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TEACHING THE TEACHER

LESSON IV

Moses as Leader and Lawgiver

Exodus, Chapters 2 to 4

One of the things Israel had to wait for through those centuries in Egypt was a leader. When the time came God raised up such a leader for his people in Moses.

The story of how Moses' life was preserved in infancy, and of how he came to be brought up at the court of Pharaoh with all its advantages for culture, is one of the most fascinating tales of childhood. Ex. 2 : 1-10. But not many who know this famihar tale could go on with the biography of the man of forty who fled from Pharaoh's vengeance. Moses found by personal contact with his "brethren," the children of Israel, that they were not yet ready for common action, and would not easily acknowledge his right to lead them. After killing an Egyptian slave driver there was nothing for Moses to do but to flee. Vs. 11-15.

He spent the second forty years of his life, Acts 7 : 23, 30; Ex. 7 : 7, in the deserts about the eastern arm of the Red Sea — the region known to the Hebrews as Midian. There he married the daughter of the Midianite priest Reuel. (Jethro was probably Reuel's title, meaning "his excellency.") While herding his sheep in the mountains called Horeb (Sinai), Moses received at the burning bush that personal revelation of the God of his fathers, which lay at the base of all his future labors for God and his people. Ex. 3 : 1 to 4 : 17. It was a commission to lead Israel out of their bondage in Egypt into the land promised to their fathers.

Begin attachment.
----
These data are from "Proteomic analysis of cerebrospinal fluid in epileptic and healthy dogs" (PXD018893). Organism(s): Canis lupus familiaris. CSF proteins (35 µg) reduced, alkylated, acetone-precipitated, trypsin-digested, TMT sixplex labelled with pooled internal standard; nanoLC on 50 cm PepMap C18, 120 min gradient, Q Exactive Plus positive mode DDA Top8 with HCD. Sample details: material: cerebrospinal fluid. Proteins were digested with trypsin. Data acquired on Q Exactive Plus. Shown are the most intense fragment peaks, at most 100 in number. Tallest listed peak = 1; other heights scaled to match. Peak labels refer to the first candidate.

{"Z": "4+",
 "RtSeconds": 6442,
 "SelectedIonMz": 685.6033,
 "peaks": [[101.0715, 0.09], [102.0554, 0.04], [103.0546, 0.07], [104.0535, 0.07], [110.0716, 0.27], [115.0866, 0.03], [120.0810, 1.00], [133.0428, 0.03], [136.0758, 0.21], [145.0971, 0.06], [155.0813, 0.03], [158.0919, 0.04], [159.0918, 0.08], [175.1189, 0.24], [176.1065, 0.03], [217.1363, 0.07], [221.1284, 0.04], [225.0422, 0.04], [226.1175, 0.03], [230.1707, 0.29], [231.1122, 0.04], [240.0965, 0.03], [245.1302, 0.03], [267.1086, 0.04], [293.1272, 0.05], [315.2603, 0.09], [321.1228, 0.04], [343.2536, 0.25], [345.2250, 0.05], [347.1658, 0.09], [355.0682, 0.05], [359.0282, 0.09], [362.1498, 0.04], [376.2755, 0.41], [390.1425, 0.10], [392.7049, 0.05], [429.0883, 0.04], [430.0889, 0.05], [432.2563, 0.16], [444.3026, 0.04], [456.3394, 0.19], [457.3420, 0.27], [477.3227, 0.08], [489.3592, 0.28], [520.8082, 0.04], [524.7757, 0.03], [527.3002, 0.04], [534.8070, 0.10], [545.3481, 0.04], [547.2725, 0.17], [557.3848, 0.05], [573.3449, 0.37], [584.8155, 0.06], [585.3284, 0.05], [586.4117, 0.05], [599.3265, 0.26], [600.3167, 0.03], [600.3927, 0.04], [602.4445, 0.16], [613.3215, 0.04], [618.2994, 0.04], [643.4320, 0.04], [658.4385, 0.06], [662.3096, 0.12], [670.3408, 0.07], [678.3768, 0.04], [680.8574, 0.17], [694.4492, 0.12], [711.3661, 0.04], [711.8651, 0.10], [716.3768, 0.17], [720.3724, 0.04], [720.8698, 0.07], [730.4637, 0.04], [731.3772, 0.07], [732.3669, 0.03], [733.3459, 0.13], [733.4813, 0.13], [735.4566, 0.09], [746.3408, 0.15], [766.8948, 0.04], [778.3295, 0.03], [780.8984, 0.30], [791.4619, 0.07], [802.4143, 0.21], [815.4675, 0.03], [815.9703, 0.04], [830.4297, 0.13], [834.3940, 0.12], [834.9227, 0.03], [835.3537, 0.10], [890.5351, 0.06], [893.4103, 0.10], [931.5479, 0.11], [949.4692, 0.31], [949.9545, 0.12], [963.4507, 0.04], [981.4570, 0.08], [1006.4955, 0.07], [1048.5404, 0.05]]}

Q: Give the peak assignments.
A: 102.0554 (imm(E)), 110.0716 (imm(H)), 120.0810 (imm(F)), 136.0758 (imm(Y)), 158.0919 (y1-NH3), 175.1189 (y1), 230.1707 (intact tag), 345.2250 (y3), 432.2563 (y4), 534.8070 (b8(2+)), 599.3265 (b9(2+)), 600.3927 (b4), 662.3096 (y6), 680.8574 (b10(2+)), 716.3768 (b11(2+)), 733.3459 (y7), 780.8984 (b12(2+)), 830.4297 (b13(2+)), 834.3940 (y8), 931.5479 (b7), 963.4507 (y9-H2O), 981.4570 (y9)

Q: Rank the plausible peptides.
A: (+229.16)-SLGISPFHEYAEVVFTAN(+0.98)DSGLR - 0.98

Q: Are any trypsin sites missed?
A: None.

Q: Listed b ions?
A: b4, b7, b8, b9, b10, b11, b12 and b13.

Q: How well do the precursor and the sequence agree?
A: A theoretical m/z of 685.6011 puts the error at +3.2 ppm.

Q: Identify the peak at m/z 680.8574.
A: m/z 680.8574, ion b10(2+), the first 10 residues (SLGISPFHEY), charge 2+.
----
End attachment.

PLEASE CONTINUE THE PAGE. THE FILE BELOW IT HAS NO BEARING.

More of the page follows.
Though very humble as to his fitness for such leadership, Moses was assured of Jehovah's presence and help. He was equipped with extraordinary powers for convincing the proud Pharaoh that his demands were God's demands; and he was given the aid of his brother Aaron, who had a readiness of speech which Moses at this time seems to have lacked.

Exodus, Chapters 16 to 24

How the two brothers achieved the seemingly impossible task of winning out of Egypt, and of uniting a spiritless and unorganized mass of slaves upon a desperate enterprise, is the narrative that fills the early chapters of Exodus. But with Israel safe across the Red